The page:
The Committee on Rights and Responsibilities (CRR) held hearing last week for six students charged with violating the Resolution on Rights and Responsibilities in the course of a sit-in at Mass Hall last May.
Isabel G. MacCaffrey, chairman of the committee and Kenan Professor of History and Literature, announced at the close of the hearing last Wednesday that the committee would inform the students of its decision by mail within seven days.
In a complaint filed by Stephen S.J. Hall, vice president for Administration, the students are charged with impeding movement in Mass Hall and preventing the normal functioning of the administration.
If the students are found guilty of violating the resolution the committee can impose punishments ranging from an admonition to expulsion from the University.
The six defendants were among 16 students who sat in the reception room of Mass Hall for five hours on May 2, demanding a meeting with President Bok to discuss their proposals for the DuBois Institute.
The students, members of the DuBois Institute Student Coalition (DISC), left the building peacefully at 3 p.m., because, a spokesman said at the time. "We felt our point had been made."
In their defense, the defendants pointed specifically to a section of the resolution that says administrators are responsible for giving "a full and fair hearing to reasoned expression of grievances" and to "consult with those affected by [their] decisions."
The students said they were forced to undertake protest actions because the administration had rebuffed their attempts to act through legitimate channels.
The resolution, however, goes on to say that the failure of an administrator to fulfill his responsibilities "should not be interpreted as justifying any violation of the rights of members of the University."
Carrell J. Morris, McKay Professor of Sanitary Chemistry, who presented Hall's case against the students, charged at the hearings that as a result of the sit-in-the main door of Mass Hall was locked from the inside while a group of policemen and DISC supporters crowded against it outside.
He also charged that the noise of the chanting, singing and drum playing in the reception room prevented normal functioning within the building.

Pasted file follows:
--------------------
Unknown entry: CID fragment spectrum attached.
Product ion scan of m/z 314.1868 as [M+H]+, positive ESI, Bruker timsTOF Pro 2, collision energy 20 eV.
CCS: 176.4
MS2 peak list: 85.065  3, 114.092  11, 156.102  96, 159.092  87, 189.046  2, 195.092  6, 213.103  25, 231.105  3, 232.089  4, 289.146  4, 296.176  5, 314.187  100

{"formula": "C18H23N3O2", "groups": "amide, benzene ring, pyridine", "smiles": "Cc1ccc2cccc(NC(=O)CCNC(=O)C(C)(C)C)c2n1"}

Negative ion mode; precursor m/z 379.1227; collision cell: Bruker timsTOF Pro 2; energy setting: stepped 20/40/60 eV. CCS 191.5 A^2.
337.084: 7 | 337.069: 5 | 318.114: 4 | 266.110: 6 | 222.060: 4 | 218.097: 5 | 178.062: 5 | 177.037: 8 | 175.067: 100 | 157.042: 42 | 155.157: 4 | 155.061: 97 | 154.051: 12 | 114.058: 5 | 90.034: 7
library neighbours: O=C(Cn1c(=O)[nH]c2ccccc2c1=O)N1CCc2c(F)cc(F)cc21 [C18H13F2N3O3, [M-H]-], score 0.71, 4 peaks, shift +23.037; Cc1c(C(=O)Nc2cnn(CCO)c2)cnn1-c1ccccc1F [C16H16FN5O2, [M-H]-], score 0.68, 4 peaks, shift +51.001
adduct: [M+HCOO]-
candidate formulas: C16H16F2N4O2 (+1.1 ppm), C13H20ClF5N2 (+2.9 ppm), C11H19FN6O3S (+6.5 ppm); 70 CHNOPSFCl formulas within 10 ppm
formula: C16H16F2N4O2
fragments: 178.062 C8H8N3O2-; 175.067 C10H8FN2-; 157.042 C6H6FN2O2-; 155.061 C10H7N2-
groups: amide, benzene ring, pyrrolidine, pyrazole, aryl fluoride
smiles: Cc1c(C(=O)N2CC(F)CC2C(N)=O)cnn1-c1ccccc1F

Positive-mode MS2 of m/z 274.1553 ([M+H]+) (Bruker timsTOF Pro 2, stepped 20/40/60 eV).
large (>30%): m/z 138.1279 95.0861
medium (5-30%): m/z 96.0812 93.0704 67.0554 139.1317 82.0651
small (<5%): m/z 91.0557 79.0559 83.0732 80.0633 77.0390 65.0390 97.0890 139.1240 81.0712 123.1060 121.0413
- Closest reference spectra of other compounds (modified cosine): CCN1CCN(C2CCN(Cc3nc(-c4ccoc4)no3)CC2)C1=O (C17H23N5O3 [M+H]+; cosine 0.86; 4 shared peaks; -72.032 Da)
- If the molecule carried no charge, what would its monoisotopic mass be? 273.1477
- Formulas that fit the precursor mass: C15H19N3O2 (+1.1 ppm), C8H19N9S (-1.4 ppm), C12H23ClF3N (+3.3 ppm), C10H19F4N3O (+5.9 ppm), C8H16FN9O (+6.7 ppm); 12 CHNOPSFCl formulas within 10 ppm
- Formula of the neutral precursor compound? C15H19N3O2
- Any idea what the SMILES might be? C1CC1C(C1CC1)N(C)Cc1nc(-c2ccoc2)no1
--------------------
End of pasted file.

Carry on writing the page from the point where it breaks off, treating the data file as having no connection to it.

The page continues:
Daniel Steiner '54, general counsel to the University, who was in Mass Hall during the demonstration, testified at the hearing that the noise was "clearly audible throughout the first two floors of Mass Hall," and it was "impossible for anyone to function" at the reception desk.
Steiner said that his fear of what the protestors might do, an "indirect effect" of the demonstration, caused him to lock all files in the building, and that several secretaries left Mass Hall around noon because of noise and nervousness.
The defendants said they were never asked to be quiet, and the door to Mass Hall was blocked only because the police chose to lock it.
"We wouldn't have gone only into the reception room if our intention was to disrupt the administration." Peter S. Hogness '76 told the committee.
David W. Price '77 said "We gave no indication of wanting to leave the reception room. We were waiting to see the president."
The defendants said they were never told they were in violation of any University rule, and they would have left the building if they had been given such a warning.
Before the hearing opened last Tuesday the students requested a one week postponement because they were unable to secure legal counsel who could attend last week's hearings.
The committee has the right to judge whether the defendants appearing before it have a right to counsel.
In refusing the request for a postponement MacCaffrey said. "The committee will not deny counsel, but considers that you had sufficient time to secure counsel."
"It is to the advantage of all concerned to continue today," she said.
The six defendants were identified from photos taken during the sit-in by a University photographer, from a photo that appeared in The Crimson on May 2, and from administrators who recognized them during the demonstration.
DISC charged at the hearing that the six were victims of selective prosecution on the basis of race and class.
Four of the defendants are black, although nine of the 16 demonstrators were white, and none of the six seniors involved in the sit-in was prosecuted.
Morris denied the charge, saying that the administration could obtain positive identification of only these six protestors.
The CRR was established in 1970 to handle politically motivated violations of the Resolution on Rights and Responsibilities